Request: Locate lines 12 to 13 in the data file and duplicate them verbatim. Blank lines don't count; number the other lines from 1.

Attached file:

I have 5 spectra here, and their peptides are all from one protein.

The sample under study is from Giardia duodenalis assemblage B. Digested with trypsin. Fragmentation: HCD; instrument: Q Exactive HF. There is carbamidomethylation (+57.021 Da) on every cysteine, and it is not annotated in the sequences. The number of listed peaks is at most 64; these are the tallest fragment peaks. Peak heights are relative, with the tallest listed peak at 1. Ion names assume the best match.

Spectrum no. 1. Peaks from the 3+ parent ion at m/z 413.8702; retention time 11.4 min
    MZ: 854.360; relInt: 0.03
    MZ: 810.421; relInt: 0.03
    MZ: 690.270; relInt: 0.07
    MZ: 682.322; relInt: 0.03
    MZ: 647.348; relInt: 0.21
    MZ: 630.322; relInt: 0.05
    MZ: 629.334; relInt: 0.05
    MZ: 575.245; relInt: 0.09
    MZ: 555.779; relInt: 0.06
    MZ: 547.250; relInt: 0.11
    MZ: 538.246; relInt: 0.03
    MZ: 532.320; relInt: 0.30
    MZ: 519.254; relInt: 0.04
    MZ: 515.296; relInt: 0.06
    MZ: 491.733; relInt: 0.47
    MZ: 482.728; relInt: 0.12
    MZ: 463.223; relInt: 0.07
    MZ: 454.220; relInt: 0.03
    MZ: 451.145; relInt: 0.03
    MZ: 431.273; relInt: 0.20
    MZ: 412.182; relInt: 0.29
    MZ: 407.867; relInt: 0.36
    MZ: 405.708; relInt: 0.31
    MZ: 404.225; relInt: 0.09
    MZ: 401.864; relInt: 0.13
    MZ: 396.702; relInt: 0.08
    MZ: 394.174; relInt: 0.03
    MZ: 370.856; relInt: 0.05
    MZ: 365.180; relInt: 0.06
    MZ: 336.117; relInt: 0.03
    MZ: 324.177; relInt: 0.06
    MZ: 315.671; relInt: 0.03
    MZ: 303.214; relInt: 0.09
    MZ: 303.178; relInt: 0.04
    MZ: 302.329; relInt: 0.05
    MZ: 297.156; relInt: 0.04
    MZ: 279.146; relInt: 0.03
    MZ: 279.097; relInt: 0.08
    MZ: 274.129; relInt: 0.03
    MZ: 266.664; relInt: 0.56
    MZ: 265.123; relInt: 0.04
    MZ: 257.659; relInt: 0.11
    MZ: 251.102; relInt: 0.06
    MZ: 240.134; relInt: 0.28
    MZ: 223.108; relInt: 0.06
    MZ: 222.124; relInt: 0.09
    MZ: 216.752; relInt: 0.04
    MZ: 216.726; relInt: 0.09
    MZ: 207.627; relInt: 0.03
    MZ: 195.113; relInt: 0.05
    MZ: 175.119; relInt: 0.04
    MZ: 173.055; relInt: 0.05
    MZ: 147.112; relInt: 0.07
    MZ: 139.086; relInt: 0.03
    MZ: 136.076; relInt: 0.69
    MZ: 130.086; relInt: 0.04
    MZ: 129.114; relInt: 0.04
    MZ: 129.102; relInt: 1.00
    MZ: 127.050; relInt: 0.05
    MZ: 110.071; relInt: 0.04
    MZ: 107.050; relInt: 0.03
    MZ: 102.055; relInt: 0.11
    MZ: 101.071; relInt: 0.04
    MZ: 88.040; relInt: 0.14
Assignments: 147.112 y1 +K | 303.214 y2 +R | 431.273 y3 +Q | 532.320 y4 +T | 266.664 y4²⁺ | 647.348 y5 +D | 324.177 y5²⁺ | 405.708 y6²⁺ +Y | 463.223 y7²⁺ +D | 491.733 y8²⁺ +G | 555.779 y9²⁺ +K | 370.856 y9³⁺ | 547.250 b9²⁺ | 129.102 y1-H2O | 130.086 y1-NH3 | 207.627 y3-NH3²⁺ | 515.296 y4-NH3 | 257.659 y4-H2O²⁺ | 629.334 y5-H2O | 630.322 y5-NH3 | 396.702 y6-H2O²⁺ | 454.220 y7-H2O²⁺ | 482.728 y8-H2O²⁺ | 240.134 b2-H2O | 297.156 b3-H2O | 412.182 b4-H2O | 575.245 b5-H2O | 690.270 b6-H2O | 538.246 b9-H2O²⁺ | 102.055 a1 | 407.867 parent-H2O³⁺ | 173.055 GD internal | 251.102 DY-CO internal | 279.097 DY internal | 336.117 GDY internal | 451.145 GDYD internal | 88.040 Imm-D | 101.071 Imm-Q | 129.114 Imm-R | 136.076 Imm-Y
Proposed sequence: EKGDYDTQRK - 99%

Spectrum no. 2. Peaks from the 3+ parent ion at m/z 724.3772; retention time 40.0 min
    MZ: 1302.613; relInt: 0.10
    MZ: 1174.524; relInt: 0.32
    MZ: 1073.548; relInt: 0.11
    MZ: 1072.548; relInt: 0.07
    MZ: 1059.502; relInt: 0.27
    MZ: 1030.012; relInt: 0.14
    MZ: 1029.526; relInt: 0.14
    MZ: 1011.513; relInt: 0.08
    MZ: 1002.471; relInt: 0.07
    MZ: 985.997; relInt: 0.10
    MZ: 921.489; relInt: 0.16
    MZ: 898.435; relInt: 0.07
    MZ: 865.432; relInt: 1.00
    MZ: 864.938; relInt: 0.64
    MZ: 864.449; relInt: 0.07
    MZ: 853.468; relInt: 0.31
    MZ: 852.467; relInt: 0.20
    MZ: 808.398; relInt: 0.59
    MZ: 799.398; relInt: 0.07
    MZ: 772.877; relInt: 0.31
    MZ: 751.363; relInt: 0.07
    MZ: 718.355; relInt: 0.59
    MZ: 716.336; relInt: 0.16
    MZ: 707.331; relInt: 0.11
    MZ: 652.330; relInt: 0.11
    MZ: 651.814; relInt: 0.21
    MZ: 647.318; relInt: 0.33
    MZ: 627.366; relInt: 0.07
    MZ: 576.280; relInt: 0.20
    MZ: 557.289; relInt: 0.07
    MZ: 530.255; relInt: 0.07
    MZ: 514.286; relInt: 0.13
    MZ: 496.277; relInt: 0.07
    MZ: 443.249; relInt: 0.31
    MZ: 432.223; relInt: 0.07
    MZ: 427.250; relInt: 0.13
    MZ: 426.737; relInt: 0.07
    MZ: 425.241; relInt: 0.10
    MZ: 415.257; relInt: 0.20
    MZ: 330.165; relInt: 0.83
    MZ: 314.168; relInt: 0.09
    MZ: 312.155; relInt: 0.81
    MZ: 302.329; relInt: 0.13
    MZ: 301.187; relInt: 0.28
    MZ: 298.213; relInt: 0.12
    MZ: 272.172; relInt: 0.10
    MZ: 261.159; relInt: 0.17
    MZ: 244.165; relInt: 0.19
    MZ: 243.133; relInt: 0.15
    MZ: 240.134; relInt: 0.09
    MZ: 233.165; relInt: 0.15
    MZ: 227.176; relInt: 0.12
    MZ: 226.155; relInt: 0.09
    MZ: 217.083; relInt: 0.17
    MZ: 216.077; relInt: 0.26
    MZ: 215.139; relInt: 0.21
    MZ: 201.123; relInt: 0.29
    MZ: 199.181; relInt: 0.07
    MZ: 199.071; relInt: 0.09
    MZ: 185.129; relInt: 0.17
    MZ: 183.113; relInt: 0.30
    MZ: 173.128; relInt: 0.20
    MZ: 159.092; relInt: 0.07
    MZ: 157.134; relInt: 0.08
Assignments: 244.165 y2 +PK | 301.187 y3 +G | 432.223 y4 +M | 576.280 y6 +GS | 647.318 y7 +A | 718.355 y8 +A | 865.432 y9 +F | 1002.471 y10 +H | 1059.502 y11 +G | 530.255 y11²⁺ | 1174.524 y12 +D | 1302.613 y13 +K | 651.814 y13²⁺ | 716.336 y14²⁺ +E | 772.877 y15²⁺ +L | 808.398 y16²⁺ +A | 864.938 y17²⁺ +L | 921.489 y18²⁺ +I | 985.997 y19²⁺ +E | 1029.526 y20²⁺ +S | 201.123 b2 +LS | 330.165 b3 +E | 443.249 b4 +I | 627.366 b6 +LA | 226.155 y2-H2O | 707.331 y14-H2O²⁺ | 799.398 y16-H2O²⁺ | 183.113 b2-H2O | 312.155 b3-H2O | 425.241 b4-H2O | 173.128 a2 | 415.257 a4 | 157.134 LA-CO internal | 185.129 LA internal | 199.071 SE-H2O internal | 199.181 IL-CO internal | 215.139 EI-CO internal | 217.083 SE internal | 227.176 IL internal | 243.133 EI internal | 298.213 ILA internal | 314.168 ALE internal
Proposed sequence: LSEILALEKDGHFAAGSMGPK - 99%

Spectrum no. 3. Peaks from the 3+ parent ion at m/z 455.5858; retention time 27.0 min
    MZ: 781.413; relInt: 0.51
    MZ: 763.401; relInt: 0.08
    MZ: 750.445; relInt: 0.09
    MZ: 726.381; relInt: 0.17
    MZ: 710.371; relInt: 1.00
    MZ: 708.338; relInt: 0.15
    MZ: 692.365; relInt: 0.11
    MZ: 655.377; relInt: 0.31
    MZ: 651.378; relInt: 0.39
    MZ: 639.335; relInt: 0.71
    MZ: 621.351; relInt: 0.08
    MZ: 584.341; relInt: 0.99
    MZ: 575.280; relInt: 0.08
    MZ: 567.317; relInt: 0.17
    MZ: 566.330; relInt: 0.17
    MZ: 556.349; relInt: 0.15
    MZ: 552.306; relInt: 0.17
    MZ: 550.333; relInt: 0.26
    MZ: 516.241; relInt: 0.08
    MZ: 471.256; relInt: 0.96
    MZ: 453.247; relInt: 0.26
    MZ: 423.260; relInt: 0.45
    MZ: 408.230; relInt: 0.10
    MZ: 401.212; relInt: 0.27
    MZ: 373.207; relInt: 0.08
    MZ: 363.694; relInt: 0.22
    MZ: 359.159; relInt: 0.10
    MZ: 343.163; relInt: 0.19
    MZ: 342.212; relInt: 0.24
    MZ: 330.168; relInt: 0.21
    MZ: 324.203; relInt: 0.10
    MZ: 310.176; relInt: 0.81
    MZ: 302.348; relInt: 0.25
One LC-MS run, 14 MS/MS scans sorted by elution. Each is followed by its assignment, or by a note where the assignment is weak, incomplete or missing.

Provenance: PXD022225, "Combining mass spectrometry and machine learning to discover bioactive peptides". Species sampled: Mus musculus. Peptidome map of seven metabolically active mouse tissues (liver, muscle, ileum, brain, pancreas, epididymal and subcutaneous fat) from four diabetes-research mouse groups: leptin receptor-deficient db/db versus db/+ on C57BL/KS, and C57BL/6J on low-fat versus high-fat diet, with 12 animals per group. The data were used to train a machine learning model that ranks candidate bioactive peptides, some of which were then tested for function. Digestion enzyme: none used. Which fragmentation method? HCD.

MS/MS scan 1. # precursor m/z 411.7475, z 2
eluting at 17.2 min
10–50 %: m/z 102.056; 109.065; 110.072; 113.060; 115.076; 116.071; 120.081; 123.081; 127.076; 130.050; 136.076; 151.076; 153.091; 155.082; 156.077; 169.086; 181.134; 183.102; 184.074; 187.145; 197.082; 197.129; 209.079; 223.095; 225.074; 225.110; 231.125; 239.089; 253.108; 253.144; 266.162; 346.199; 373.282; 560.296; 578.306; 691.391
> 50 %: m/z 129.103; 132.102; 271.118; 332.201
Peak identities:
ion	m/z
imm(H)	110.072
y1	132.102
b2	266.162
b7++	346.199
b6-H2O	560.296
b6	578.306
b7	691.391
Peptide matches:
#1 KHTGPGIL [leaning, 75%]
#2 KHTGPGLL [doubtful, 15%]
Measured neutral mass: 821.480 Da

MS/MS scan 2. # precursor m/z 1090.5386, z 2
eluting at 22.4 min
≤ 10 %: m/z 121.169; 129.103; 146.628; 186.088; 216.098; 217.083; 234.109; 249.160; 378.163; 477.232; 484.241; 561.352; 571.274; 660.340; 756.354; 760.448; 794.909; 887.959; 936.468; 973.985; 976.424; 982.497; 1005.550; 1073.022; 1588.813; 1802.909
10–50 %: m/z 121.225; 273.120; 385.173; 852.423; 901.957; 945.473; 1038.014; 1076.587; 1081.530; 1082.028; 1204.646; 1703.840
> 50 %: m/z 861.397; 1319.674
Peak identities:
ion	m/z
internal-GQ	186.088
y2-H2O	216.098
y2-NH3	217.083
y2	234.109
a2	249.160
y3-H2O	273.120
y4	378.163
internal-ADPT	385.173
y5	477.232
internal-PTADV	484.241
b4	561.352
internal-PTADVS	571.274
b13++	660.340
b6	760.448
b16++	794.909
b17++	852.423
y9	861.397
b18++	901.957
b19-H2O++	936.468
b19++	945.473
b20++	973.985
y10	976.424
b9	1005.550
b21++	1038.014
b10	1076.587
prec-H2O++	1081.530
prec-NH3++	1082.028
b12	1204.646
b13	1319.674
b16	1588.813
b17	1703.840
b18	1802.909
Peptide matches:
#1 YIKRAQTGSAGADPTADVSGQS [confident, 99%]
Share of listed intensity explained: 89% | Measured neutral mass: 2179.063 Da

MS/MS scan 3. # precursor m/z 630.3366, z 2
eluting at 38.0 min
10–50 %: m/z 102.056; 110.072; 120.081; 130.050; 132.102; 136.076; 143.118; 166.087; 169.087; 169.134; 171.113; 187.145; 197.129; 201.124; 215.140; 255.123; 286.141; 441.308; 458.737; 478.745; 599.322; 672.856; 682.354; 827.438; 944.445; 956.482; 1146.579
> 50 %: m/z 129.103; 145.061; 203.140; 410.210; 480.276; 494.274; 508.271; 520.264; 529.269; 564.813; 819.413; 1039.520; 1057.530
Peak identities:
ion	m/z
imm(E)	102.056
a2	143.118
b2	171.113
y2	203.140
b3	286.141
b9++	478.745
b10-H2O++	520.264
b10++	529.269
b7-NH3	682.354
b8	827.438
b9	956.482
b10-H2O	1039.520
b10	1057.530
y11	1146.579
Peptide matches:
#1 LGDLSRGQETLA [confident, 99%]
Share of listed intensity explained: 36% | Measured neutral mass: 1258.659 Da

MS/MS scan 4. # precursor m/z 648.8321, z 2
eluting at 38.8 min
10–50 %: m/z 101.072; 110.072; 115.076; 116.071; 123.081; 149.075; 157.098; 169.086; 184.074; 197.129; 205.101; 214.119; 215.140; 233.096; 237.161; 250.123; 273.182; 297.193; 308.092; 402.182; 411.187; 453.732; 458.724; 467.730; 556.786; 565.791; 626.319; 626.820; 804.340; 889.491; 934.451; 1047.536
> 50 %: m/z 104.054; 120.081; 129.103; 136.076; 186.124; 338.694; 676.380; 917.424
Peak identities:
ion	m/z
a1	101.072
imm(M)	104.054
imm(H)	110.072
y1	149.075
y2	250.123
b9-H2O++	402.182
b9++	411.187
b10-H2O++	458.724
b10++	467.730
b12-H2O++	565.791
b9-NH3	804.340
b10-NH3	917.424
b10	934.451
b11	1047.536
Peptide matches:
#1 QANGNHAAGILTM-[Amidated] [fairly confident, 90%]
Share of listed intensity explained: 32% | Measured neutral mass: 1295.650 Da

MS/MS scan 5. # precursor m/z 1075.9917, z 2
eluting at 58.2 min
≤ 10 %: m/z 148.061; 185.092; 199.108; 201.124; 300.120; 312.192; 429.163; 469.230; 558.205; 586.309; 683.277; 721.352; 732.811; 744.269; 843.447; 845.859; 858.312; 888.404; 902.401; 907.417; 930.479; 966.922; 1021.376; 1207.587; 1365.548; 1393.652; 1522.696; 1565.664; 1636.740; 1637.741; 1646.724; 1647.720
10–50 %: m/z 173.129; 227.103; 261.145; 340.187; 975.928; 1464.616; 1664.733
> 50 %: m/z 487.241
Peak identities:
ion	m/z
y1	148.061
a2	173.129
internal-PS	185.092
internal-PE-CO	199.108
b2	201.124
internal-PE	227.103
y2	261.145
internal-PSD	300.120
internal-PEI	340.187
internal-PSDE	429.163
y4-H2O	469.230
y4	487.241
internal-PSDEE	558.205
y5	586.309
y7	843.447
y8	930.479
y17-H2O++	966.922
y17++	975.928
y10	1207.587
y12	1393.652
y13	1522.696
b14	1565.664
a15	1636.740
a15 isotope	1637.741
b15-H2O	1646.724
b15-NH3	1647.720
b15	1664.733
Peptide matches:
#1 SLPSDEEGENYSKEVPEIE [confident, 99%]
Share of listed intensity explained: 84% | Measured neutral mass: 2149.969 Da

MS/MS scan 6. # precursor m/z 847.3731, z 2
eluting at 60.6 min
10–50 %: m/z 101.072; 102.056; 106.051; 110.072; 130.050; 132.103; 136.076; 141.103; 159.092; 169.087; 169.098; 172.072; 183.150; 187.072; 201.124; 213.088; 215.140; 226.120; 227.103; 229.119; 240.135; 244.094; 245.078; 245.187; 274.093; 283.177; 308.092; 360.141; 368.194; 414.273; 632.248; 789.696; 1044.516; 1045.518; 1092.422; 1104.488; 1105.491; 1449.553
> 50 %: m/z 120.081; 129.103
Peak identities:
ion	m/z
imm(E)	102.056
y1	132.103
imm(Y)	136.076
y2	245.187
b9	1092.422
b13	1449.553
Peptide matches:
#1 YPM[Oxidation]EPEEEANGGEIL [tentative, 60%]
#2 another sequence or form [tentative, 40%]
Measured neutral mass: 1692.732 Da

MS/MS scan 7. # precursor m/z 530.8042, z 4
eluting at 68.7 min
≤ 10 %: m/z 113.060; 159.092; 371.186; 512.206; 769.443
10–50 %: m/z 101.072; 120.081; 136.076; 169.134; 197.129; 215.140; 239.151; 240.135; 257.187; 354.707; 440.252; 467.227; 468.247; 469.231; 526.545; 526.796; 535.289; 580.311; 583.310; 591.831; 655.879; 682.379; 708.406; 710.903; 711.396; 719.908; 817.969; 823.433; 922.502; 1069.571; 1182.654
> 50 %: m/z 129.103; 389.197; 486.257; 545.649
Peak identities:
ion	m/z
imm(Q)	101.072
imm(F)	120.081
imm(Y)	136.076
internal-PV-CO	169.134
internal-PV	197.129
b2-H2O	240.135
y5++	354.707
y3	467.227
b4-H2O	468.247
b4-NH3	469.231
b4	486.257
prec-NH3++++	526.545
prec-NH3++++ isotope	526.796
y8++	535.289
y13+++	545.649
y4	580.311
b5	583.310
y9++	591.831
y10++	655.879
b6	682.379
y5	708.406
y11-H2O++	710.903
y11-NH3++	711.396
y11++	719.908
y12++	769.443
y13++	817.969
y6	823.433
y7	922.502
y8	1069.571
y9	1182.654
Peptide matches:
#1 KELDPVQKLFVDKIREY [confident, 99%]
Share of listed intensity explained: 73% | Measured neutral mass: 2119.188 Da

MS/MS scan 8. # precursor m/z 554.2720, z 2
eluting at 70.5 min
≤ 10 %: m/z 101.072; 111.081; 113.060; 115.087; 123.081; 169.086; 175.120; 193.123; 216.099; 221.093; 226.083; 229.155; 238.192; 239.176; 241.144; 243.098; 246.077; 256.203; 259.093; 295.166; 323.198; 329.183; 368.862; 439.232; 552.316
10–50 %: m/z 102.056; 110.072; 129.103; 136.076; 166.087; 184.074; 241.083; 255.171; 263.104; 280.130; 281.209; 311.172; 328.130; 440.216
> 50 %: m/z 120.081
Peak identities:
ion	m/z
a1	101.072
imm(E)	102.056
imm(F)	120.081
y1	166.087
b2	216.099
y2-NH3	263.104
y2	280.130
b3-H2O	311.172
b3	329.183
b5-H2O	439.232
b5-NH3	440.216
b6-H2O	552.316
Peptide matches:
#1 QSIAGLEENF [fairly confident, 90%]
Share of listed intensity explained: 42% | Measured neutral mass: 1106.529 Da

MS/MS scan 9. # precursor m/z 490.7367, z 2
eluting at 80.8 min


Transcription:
    MZ: 555.779; relInt: 0.06
    MZ: 547.250; relInt: 0.11